Headless CMS explained: why development teams love it

More industries dealing with frequent multilingual updates prefer headless content management systems
Development
Localization
  09-29-2020  |  Ted Hagos
Headless CMS explained: why development teams love it

Headless CMSes are getting more attention every year, and more tools appear on the market, including Gridly. But why is it so popular? What are the advantages of headless CMS over the traditional one and why its usage goes way beyond the web content? We’ll explain in a minute.

What is a CMS?

A CMS (Content Management System), as its name suggests, is what you use to manage digital content. It’s an umbrella term for quite a few applications: Document Management Systems, Digital Asset Management, Web Content Management.

The DMS and the DAM are mostly for enterprise applications. When people talk about a content management system, most likely, they refer to a web CMS - a web application that lets you create and manage content, generally via a WYSIWYG (what you see is what you get) tool. The content is saved in a database (typically MySQL) and then displayed using a front-end application that’s also a part of the CMS.

The web CMS has a couple more subsets, these are the following;

  • coupled (traditional) CMS,
  • decoupled CMS,
  • headless CMS.

Traditional (coupled) CMS

There are many CMS applications out there; but I bet you’ve heard of the top three - Drupal, Joomla, and WordPress that together take over 68% share of all installed CMSes.

The top three CMSes are more similar than they are different. Each of them lets a user create and edit their content using a visual tool which is part of the CMS. This content is stored on a back-end database and displayed using a front-end application (which is also part of the CMS). The diagram below shows the logical architecture of a CMS.

This is the traditional CMS; the authoring, storing, and rendering of the content happens all in one place. For most people and most use-cases, the monolithic nature of a traditional CMS isn’t an issue, as long as you conform to the CMSes world-view on how the content should be rendered. JavaScript and CSS go a long way to customize how the content looks and feels during rendering, but they can only go so far.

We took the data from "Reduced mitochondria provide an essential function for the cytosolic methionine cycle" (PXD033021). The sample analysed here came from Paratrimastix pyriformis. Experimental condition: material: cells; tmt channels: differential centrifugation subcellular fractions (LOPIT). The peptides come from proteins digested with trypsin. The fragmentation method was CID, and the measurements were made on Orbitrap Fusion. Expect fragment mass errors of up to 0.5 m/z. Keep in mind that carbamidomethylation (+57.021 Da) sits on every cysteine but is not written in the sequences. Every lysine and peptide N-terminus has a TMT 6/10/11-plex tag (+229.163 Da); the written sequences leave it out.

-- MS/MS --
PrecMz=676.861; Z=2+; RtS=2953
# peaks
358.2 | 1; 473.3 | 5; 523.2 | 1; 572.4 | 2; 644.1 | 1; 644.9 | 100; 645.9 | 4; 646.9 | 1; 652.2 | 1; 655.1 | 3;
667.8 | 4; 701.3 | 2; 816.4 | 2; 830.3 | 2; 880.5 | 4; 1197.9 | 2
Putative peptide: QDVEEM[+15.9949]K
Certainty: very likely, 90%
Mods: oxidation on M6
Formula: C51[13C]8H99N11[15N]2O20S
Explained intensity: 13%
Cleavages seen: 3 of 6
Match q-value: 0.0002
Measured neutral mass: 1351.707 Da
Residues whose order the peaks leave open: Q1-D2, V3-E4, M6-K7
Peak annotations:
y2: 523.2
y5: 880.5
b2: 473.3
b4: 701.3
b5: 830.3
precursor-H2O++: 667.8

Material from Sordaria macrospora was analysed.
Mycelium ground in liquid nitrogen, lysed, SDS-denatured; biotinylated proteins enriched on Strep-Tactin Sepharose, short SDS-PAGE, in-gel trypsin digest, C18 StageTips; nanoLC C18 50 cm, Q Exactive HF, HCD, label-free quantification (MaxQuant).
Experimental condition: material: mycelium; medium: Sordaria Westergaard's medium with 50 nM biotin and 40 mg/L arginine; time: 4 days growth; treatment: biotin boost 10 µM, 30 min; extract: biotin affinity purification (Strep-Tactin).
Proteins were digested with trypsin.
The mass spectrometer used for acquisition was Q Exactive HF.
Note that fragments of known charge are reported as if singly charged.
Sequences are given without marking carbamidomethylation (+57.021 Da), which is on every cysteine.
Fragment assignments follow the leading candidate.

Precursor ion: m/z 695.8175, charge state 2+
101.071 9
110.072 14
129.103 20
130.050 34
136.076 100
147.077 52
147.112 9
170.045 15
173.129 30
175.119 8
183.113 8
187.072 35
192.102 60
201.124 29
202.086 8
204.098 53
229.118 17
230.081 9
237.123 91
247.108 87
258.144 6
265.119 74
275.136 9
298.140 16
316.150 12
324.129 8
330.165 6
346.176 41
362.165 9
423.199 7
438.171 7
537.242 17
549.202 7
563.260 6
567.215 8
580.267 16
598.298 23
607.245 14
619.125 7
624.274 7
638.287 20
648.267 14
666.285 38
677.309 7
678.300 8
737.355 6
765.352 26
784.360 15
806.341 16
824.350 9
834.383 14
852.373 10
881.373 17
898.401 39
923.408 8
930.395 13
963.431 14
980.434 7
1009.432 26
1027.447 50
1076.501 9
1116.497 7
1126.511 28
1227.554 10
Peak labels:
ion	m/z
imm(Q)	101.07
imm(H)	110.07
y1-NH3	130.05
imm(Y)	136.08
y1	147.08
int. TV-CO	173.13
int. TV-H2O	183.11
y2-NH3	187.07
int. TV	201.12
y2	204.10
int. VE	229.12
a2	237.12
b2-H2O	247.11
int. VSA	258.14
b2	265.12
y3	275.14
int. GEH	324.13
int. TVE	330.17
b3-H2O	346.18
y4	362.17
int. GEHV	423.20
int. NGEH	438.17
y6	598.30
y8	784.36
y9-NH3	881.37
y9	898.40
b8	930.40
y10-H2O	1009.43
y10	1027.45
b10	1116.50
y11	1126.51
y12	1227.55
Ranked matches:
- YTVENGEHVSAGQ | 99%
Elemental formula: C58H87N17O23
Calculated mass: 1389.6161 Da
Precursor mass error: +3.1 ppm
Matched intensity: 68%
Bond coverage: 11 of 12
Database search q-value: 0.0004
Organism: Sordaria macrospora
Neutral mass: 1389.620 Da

Although there are already many CMS apps, that didn’t stop some people from building more CMSes, this new breed of CMSes is fundamentally different from their traditional counterparts regarding how it does the authoring, storing, and rendering workflow.

What is headless CMS?

There are many headless CMS definitions, but this is probably the simplest. If you think of a CMS as a body, the place where the “rendering” happens is the head. By this analogy, a headless CMS is one that only lets you author and store the content but doesn’t care about the rendering part. It has no front-end delivery system.

How headless CMS works

How does it deliver the content then? It provides the content as data over API (Application Programming Interface), more specifically, via RESTful APIs, and because it’s data, it can be consumed any which way you want. Using a headless architecture, you can flexibly get the content so you can better integrate with other applications. How this usually happens is you send a web request to an API endpoint, which is like visiting a web page, but instead of getting a web page, you typically get a JSON response like this.

{
  "_createdAt": "2020-10-26T11:21:26A",
  "_id": "XXXXXX",
  "_type": "company",
  "logo": {
    "_type": "image",
    "asset": {
      "_ref": "image-3ced3a-gridly-logo-svg",
      "_type": "reference"
    }
  },
  "slug": {
    "_type": "slug",
    "current": "gridly"
  },
  "title": "gridly.com"
}

You can now build a front-end system that can consume this data.

What is an API-first CMS?

You might encounter the term “API-first” CMS or “API-based” CMS; they are just other terms for headless CMS terms. It’s emphasizing the fact that they only deliver the content via an API and nothing else.

The rise of the flexible CMSes prompted the vendors of existing CMSes to catch up. They built APIs over their existing products; these CMSes became known as decoupled CMSes.

Headless vs Decoupled CMS